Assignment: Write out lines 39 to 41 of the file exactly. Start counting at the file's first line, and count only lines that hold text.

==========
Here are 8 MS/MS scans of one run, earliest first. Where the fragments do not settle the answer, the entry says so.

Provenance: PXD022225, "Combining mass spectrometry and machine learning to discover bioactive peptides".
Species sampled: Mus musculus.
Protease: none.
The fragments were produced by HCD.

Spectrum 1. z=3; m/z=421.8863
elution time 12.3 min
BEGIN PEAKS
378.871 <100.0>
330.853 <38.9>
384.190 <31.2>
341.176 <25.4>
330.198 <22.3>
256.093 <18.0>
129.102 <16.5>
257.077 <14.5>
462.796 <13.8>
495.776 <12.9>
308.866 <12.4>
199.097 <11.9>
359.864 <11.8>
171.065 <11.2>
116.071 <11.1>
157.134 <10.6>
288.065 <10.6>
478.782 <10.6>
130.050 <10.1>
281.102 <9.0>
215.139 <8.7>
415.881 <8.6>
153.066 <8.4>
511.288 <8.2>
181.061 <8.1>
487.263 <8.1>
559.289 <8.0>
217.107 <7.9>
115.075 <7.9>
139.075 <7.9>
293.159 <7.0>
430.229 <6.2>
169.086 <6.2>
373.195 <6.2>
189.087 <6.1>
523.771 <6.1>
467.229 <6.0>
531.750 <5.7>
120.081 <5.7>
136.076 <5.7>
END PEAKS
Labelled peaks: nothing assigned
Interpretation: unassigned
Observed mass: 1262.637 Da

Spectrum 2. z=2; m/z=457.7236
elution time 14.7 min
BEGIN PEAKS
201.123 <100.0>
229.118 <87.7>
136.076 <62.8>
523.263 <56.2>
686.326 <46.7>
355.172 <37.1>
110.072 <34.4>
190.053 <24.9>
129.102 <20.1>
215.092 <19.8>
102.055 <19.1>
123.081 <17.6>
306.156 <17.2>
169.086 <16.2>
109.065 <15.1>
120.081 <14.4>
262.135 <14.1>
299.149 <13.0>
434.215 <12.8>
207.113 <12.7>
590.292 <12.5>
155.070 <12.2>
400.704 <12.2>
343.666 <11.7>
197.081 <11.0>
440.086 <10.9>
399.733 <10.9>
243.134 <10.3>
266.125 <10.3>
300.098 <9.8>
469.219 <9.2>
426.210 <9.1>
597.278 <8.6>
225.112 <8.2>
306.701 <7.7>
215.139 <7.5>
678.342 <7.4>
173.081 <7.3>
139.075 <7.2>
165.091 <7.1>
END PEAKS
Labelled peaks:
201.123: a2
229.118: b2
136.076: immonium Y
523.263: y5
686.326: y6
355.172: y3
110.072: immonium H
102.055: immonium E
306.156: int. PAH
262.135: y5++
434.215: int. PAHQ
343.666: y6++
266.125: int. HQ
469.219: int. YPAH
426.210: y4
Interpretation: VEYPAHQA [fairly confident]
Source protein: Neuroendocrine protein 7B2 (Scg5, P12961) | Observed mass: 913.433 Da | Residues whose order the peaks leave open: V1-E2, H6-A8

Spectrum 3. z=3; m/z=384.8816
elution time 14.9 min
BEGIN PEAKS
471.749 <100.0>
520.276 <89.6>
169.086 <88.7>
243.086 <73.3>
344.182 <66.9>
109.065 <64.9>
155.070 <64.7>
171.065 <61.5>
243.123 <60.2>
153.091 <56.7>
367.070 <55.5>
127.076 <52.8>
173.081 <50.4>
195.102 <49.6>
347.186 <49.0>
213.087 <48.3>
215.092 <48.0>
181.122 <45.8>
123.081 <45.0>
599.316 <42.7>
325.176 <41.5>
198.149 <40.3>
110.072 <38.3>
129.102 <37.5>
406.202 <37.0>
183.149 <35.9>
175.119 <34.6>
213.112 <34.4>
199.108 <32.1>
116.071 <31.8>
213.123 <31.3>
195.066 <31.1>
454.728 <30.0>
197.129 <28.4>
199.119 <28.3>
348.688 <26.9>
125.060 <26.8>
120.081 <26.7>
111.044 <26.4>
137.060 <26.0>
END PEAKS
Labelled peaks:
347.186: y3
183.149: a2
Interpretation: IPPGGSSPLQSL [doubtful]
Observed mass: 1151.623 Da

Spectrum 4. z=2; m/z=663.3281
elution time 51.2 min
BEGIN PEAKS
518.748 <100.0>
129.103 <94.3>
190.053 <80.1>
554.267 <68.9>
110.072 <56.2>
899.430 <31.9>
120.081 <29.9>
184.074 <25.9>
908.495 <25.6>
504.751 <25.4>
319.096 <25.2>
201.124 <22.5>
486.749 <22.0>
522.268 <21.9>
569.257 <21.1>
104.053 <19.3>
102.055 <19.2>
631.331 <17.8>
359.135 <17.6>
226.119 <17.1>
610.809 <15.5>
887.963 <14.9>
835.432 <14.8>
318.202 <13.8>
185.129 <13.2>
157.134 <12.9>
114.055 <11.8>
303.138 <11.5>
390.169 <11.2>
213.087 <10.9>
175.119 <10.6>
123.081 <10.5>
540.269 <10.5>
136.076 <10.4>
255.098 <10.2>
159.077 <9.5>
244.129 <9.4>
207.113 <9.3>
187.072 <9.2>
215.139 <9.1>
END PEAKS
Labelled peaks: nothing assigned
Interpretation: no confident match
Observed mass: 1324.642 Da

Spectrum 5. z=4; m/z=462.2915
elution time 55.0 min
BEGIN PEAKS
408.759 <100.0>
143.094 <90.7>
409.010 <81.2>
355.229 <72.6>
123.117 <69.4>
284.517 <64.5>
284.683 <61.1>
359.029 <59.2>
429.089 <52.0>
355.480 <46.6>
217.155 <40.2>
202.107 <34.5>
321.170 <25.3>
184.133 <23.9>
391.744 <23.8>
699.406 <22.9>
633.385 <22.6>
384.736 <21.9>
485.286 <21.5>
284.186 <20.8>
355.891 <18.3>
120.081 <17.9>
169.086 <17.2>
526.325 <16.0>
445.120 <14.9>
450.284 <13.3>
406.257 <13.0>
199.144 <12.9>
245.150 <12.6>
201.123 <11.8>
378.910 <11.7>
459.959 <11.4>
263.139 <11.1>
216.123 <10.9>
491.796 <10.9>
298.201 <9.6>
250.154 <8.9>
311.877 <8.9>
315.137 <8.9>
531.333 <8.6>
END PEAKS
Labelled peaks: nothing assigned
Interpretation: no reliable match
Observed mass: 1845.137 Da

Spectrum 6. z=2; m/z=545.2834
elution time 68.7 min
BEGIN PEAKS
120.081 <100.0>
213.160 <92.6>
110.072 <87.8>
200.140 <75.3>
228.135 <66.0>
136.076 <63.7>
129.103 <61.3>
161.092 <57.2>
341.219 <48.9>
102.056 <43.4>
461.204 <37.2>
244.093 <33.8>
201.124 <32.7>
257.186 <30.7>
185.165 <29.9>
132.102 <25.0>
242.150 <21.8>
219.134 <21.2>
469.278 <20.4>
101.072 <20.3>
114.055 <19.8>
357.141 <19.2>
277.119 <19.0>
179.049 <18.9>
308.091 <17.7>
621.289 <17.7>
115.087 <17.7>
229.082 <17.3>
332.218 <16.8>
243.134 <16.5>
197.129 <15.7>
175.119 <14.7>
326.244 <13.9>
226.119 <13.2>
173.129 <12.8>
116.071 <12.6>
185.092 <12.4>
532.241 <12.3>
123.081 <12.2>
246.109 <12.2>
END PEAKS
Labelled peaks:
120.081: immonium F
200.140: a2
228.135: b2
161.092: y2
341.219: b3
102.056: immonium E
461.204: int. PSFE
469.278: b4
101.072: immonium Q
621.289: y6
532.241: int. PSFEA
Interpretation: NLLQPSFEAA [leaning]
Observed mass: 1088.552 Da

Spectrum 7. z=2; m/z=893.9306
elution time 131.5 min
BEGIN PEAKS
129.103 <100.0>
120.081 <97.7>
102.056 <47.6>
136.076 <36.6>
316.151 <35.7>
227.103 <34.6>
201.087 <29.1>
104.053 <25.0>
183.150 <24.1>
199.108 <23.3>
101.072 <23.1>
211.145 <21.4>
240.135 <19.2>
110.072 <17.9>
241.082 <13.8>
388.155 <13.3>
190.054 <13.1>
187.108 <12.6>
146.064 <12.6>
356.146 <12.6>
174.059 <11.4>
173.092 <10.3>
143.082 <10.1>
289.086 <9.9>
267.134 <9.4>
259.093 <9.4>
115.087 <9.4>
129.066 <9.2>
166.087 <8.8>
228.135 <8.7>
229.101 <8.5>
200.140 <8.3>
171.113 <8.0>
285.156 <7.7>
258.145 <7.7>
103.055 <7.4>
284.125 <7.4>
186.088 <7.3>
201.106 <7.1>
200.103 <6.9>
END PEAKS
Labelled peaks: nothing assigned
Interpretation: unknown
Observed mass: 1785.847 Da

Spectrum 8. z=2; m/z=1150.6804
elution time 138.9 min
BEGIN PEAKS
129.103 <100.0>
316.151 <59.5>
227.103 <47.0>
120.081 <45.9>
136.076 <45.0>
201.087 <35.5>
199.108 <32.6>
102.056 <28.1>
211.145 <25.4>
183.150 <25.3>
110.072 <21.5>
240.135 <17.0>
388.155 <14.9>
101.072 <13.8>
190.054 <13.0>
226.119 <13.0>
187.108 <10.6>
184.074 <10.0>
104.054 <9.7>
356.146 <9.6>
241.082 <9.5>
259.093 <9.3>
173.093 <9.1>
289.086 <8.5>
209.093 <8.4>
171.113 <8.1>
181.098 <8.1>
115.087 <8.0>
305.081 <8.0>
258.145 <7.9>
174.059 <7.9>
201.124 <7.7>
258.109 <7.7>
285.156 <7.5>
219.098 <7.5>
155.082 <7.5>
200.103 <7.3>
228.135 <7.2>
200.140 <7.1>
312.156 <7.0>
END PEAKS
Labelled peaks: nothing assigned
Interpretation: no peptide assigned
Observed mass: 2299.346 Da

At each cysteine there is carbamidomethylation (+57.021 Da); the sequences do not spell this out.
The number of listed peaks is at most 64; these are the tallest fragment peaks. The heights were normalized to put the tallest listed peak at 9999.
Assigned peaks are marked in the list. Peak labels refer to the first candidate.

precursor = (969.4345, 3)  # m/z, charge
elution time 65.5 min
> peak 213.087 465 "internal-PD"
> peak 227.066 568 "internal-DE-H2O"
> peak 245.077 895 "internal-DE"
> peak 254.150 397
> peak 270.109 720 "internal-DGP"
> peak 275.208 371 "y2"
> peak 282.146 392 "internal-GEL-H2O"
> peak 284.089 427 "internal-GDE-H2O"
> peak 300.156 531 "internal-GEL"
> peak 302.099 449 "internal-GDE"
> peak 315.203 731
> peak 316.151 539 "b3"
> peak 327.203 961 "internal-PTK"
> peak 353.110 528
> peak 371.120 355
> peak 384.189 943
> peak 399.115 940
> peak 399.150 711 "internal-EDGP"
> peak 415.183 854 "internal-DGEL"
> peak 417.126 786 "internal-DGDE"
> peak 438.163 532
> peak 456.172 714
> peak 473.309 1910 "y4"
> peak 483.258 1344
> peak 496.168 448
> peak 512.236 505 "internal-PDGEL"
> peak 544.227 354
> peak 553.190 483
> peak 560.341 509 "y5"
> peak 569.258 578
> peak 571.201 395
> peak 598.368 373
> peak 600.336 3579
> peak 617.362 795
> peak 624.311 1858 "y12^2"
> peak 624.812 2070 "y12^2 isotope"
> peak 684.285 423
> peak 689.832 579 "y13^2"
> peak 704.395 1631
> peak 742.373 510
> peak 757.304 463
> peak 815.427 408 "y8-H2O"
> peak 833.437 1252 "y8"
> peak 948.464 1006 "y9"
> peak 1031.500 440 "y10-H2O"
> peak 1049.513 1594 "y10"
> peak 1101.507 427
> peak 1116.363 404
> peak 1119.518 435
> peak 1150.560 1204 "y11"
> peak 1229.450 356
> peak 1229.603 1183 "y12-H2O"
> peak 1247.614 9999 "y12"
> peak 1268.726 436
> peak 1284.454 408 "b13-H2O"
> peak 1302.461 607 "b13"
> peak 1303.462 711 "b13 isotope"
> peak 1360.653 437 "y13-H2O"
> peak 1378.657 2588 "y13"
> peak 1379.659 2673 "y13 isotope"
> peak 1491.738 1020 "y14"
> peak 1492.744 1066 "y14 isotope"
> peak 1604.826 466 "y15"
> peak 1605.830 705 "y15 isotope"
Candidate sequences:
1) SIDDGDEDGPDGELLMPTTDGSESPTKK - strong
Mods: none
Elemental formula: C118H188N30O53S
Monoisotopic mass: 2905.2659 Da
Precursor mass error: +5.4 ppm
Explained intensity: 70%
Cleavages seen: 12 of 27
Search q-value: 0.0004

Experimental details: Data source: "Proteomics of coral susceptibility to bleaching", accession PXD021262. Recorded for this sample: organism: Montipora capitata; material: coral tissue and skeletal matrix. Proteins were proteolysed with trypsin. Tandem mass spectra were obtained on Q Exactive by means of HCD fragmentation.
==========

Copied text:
293.159 <7.0>
430.229 <6.2>
169.086 <6.2>